• 7 Nov 2019 11:31 AM | Natalie Van Deusen (Administrator)

    The Scottish Society for Northern Studies, our sister organization in the UK, has a new website and new options for membership! Please consider joining and encouraging your institutional libraries to subscribe to their annual journal. 

  • 24 Oct 2019 9:27 AM | Natalie Van Deusen (Administrator)

    The application deadline for the Canadian Initiative for Nordic Studies MA and PhD scholarships has been extended to November 12. Information on eligibility and how to apply can be found here:

    http://cins.artsrn.ualberta.ca/

  • 16 Sep 2019 10:39 AM | Natalie Van Deusen (Administrator)

    The late Professor Christopher Hale, who passed away in July 2019, was born in 1942 in Michigan. He was educated at the College of William and Mary in Williamsburg, Virginia, where he received a BA in 1964. He then went on to pursue graduate studies at the University of Chicago, where he received his MA in 1967 and his PhD in 1972 in Germanic Languages (specializing primarily in Norwegian and Icelandic philology). He came to the University of Alberta in 1970 as Assistant Professor in Scandinavian Studies in the Department of Germanic Languages, where he taught a variety of courses in Scandinavian language, literature, and culture. Chris retired from the University of Alberta in 2012, and had a post-retirement appointment until 2014.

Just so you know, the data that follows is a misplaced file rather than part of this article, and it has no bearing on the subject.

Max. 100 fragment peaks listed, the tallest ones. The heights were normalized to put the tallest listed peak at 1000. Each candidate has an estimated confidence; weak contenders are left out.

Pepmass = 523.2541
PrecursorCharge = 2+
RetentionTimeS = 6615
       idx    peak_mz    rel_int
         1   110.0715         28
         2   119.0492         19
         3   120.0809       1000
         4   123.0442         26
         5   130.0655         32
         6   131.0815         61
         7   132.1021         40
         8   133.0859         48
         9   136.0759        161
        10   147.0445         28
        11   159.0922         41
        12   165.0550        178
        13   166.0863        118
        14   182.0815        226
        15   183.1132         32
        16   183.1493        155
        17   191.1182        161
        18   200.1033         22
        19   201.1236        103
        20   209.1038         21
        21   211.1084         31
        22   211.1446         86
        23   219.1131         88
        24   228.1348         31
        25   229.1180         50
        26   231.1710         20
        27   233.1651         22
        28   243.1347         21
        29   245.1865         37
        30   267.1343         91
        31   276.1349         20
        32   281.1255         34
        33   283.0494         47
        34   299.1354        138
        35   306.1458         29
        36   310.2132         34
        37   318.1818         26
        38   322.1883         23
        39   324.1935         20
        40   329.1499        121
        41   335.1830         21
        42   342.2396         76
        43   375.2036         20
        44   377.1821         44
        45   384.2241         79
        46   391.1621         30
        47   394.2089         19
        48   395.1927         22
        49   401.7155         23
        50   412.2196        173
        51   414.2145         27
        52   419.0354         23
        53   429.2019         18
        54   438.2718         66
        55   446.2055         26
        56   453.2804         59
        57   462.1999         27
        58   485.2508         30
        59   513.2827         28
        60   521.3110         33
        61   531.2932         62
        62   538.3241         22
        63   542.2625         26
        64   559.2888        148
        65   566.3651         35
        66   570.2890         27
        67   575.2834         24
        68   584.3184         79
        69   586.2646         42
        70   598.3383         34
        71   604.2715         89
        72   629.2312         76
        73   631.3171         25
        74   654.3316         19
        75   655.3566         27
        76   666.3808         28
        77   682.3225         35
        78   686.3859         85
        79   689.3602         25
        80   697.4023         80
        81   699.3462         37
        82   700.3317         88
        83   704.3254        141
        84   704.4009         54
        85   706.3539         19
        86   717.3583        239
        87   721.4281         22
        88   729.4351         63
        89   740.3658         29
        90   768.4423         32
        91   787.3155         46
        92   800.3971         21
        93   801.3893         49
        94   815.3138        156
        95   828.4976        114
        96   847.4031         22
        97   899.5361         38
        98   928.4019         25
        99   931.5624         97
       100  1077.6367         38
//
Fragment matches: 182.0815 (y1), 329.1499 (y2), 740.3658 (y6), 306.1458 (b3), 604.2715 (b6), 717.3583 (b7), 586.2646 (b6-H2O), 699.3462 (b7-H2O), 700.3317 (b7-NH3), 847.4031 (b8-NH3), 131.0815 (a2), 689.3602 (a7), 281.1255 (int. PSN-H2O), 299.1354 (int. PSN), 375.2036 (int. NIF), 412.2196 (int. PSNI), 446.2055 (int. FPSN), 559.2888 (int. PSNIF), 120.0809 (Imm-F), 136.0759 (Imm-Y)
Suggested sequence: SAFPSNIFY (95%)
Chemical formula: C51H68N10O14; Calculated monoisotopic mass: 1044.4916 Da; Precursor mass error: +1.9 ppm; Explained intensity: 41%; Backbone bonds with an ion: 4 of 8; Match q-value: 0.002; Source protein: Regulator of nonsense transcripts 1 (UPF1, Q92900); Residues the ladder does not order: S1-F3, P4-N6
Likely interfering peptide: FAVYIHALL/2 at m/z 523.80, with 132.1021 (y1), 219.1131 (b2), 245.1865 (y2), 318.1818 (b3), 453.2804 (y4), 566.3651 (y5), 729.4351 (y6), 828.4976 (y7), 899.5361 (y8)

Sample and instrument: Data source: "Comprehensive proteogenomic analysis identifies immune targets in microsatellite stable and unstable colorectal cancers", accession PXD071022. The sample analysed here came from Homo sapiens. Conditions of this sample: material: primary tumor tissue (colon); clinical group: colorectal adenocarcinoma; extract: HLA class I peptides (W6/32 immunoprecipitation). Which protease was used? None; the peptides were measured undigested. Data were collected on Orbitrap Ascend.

Chris’s academic research centered on Norwegian language and Scandinavian philology, literature, and culture. His publications ranged from Norwegian and Icelandic naming traditions to Scandinavian immigration to Canada to the works of Aksel Sandelmose. He was a founding member and first president of the Association for the Advancement of Scandinavian Studies in Canada (est. 1982), and was a long-standing member of the Canadian Institute for Nordic Studies.